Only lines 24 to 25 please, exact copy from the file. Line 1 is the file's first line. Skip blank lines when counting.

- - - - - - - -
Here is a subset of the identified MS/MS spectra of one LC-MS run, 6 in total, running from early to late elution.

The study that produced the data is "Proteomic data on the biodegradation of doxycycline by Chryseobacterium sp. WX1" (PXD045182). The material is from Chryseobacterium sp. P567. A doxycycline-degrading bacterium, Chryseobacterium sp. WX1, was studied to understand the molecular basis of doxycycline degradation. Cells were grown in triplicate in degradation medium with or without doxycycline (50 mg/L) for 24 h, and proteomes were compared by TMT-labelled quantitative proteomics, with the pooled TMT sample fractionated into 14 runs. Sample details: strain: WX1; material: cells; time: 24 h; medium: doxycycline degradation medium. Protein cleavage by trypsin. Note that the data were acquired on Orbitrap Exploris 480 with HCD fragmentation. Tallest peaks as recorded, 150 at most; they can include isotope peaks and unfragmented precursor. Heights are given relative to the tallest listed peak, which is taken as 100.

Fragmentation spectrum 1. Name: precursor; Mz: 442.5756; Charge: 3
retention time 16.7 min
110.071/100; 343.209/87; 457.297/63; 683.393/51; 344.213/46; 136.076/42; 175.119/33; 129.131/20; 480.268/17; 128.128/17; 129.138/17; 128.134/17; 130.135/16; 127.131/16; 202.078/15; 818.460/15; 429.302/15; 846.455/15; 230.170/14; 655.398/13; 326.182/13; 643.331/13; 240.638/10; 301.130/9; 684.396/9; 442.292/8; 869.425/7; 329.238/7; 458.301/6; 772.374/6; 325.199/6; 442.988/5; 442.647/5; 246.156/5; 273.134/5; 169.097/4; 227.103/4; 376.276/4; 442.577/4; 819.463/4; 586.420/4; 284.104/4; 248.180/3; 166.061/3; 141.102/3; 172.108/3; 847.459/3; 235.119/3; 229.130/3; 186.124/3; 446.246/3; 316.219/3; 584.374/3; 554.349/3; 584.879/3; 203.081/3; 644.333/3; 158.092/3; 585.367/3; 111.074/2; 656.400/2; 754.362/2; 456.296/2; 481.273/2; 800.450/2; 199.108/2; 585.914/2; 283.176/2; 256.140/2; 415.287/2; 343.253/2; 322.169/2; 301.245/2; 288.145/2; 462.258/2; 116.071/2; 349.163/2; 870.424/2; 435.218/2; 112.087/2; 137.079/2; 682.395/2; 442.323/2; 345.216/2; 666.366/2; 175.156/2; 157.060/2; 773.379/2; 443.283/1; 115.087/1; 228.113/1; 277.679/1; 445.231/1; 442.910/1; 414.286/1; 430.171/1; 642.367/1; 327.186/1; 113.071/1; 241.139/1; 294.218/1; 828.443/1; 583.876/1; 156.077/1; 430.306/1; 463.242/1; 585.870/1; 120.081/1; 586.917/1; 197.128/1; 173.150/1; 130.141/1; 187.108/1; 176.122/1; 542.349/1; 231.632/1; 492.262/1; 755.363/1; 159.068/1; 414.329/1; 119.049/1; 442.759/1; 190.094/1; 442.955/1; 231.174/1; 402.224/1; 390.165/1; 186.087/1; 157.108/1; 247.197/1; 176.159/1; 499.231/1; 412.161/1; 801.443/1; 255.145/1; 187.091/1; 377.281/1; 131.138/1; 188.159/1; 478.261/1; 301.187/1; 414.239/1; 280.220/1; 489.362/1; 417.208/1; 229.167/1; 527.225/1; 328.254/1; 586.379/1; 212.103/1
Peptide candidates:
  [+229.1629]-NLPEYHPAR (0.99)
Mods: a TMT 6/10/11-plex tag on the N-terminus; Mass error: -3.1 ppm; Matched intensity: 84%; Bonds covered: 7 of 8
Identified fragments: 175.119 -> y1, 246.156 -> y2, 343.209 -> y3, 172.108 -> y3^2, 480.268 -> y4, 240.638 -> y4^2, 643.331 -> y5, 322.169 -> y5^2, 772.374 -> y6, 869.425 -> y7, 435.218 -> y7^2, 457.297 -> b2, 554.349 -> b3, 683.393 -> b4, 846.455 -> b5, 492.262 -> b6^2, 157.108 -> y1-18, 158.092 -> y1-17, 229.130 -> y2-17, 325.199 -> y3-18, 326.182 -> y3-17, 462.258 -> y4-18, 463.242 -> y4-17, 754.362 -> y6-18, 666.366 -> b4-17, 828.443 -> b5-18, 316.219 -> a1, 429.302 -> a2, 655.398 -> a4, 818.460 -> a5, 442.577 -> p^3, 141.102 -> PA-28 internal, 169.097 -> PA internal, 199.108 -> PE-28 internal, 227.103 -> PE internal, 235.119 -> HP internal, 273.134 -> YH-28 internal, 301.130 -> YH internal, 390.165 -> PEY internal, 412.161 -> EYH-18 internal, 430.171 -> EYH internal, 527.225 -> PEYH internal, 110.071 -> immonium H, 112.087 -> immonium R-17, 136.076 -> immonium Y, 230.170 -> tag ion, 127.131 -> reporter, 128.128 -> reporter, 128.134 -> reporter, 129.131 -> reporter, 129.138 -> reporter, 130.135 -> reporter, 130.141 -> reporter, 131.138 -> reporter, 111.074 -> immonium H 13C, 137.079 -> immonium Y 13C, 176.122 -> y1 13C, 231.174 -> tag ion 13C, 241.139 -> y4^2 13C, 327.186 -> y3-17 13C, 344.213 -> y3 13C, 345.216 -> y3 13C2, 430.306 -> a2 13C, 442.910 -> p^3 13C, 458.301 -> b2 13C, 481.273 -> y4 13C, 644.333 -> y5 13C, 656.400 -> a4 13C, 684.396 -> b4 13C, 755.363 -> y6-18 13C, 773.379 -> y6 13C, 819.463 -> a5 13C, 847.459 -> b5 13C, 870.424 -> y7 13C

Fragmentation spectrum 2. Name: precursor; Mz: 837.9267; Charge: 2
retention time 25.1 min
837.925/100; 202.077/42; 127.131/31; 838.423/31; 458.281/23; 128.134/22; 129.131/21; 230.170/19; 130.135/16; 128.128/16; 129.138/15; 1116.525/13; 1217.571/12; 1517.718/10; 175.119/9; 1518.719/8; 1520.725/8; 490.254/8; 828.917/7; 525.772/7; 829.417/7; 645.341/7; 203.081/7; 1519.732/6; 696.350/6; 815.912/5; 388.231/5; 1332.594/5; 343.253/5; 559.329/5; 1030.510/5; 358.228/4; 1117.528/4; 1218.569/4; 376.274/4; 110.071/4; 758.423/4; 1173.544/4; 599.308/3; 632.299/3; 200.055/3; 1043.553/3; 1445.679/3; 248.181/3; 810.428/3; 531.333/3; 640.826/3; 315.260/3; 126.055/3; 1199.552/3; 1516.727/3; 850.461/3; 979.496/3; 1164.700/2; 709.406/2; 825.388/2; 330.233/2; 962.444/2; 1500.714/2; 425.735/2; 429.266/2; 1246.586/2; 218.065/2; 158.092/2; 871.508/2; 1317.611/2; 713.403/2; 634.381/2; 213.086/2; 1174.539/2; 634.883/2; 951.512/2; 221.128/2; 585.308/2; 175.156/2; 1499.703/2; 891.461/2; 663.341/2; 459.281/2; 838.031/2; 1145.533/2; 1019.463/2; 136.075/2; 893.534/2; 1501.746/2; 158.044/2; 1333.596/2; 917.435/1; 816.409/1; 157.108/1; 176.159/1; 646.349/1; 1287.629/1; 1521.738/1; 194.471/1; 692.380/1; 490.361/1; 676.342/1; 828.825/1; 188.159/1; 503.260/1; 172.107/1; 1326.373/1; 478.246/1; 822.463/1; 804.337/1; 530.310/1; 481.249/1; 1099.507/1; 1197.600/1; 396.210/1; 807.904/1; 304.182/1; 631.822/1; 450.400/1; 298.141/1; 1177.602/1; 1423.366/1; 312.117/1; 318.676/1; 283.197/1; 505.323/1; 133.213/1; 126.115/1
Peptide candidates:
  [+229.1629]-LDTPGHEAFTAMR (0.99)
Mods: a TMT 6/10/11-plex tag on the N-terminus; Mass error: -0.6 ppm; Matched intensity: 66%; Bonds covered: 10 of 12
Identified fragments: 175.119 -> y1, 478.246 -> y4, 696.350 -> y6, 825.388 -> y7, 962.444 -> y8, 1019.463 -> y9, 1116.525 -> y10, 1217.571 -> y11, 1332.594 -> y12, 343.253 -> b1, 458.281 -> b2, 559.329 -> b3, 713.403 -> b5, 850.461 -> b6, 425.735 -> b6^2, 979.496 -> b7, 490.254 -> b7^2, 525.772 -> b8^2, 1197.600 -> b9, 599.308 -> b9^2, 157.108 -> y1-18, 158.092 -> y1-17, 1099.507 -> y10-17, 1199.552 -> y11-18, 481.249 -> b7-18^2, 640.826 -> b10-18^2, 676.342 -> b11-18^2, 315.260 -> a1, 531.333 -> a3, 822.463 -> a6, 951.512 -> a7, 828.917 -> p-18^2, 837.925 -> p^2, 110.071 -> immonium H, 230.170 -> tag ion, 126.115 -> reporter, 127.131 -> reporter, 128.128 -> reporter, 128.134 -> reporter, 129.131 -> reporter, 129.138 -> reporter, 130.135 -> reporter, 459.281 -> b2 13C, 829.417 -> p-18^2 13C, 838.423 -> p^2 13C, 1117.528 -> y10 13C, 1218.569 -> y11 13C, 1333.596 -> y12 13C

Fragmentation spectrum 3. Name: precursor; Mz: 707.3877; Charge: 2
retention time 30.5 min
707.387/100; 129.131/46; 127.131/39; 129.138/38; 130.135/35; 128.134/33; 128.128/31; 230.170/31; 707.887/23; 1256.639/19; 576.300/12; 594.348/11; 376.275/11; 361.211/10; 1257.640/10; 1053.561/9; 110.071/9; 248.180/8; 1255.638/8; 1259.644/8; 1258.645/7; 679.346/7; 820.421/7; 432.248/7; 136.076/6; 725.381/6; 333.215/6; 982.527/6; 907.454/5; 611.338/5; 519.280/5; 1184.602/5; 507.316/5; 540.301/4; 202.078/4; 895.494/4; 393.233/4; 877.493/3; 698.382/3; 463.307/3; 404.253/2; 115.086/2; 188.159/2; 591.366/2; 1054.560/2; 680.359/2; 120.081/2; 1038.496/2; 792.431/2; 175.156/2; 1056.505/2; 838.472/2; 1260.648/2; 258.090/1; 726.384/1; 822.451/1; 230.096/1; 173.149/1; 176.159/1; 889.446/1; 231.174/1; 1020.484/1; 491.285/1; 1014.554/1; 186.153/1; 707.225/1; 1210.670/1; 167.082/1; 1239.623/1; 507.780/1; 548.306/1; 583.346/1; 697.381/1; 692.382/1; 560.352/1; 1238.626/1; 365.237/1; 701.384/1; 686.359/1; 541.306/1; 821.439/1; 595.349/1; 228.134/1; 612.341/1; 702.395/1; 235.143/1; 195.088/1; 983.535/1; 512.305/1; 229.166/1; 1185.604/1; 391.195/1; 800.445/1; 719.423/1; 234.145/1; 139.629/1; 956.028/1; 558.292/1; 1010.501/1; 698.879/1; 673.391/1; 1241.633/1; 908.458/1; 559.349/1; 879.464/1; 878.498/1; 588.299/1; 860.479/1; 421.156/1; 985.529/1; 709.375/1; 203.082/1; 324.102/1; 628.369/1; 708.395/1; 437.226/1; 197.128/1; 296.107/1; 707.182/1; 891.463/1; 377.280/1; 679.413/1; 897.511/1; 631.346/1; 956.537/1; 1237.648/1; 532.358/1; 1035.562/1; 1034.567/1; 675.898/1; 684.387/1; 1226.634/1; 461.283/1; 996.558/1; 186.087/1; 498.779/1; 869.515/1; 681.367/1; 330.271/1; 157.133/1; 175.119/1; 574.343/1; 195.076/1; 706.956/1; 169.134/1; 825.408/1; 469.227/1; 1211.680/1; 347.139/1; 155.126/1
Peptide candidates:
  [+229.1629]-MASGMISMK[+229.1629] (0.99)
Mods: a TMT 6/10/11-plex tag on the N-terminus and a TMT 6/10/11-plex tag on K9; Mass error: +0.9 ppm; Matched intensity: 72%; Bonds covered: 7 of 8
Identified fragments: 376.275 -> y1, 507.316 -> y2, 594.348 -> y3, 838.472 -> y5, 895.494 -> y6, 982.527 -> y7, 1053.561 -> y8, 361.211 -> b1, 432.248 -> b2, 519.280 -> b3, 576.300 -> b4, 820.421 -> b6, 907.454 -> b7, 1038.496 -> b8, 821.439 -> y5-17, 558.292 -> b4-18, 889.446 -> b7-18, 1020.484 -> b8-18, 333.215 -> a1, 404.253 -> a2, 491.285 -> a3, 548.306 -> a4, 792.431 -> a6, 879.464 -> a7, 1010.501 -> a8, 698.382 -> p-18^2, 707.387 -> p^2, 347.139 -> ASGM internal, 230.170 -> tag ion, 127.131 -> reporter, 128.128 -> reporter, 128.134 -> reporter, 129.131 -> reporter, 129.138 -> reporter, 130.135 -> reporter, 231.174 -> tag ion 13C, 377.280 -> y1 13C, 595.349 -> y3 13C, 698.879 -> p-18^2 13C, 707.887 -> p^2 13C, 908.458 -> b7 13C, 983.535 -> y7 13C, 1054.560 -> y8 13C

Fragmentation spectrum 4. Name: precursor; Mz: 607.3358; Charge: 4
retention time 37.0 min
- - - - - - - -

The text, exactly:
Fragmentation spectrum 4. Name: precursor; Mz: 607.3358; Charge: 4
retention time 37.0 min